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In the LAST place. Did it behove Jesus to be made perfect through sufferings, then let us, who are his disciples, learn to submit to our sufferings with patience, and consider them as a requisite part of our education for heaven. Certain intermixtures of adversity, appear to be proper, for exercising our virtue, and preparing us for immortality. Our Saviour himself, went up to the throne of God by the steps of sorrow: And that multitude who stand before him, have all come out of great tribulation: And when we have such companions, let us learn to be reconciled to the hardships of our lot. Under the guidance of our Divine leader, let us pursue the path marked out to us, with a patient, a strenuous, and a steady mind. Aided by his spirit, and animated by his example, let us bravely fight the good fight of faith, and suffer no appearance of difficulty-no form of danger-no face of death, to shake our hopes of immortality. Thus shall we be approved of as good soldiers, by the Captain of our Salvation, and have the felicity to be numbered with those many sons, whom he is now bringing into glory.—Amen.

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He is not here, for he is risen, as he said,-Come see the place where the Lord lay.


It was but a little before this, that a deed had been committed, the most nefarious in the annals of the world. A deed at which the earth did quake-the rocks rent-the graves were opened, and the sun in the heavens, as ashamed, hid his face. The heathen's rage had been exhausted—the designs of Jewish malignity had been accomplished-the shepherd was smitten, and the sheep were scattered. Left by his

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friends-betrayed into the hands of his enemies the prince of peace had cruelly suffered the Lord of glory on a cross had publicly expired; and his body obtained of the Roman governor, had, by the pious care of an honourable Counsellor, been laid low in the grave. All was now invested in the thickest gloom. The light of Christianity seemed set for ever. Buoyed up by their own false ideas of temporal splendour, the hopes of the poor Christian pilgrims had all died with their master, and they were now sunk into despair. Their spirits were overwhelmed-their souls were overcome-the expected glory seemed departed-their Comforter was gone. Never expecting to behold the face of their master any more, they were now, we are told by Luke the Evangelist, about to leave Jerusalem, and under the faintings of a sorrow-broken heart, to return to their old employments, from which they were taken.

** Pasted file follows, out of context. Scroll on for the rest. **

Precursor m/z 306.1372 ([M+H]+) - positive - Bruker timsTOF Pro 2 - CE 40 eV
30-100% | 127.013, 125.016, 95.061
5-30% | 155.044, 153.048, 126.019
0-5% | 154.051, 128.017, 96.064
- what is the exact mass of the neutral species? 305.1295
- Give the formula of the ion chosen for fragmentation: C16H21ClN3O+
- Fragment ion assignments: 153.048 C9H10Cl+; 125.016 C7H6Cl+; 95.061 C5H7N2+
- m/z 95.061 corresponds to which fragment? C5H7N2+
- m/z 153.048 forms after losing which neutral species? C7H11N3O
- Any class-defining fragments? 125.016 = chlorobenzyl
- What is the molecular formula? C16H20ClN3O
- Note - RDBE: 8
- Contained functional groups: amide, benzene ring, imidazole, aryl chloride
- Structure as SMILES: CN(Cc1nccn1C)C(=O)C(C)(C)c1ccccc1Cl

But while all this was happening-while the few scattered disciples were desponding -while the Jews and the heathen were proudly exulting-lo! the Scriptures were

fulfilling the counsels of heaven were performing and the great work of God, the redemption of the world, was going on. Yes; for says Matthew, "In the end of "the Sabbath, as it began to dawn towards "the first day of the week, came Mary


Magdalene and the other Mary, to see "the sepulchre. And, behold, there was a

great earthquake; for the angel of the "Lord descended from heaven, and came "and rolled back the stone from the door, "and sat upon it; and said unto the wo66 men, fear not ye, for I know that seek ye "Jesus who was crucified. He is not here, "for he is risen, as he said ;-Come see the


place where the Lord lay."-Reviving words to the disconsolate Maries,-gladsome tidings to all the scattered sorrowing disciples! Jesus whom you seek is not here, "He is risen." Weep then no longer for him. He holds his enemies in derision. He has burst the barriers of death-this holy one has not seen corruption. The son of God, he has triumphed over the tomb -and shortly he will yet enter into his kingdom. He is not here, for he is risen, as he said. His death made a part of heaven's wondrous plan, and his rising again

is only the fulfilment of his own prediction. Let it not be thought incredible.-Comesee, and believe-see the place where the Lord lay.Brethren, what holy disciples rejoiced to hear-what angels delighted to proclaim-let us with gratitude contemplate. While we glory in the cross, let us also triumph in the resurrection. And that we may triumph not only with the spirit, but with the understanding likewise, let us now seriously consider its evidence-its importance-its salutary influ


FIRST, Let us consider its evidence.

Never was there stronger evidence for any fact, for stronger cannot be, than the evidence we can adduce for the resurrection of our Master. The truth of this miraculous fact, is placed beyond the possibility of doubt, from the precautions previously taken to prevent it-from the character of those who witnessed it-and the holy persevering fortitude, with which they declared it. The body of Jesus, after being taken down from the cross, was confessedly laid in a tomb, a tomb hewn out in a rock, and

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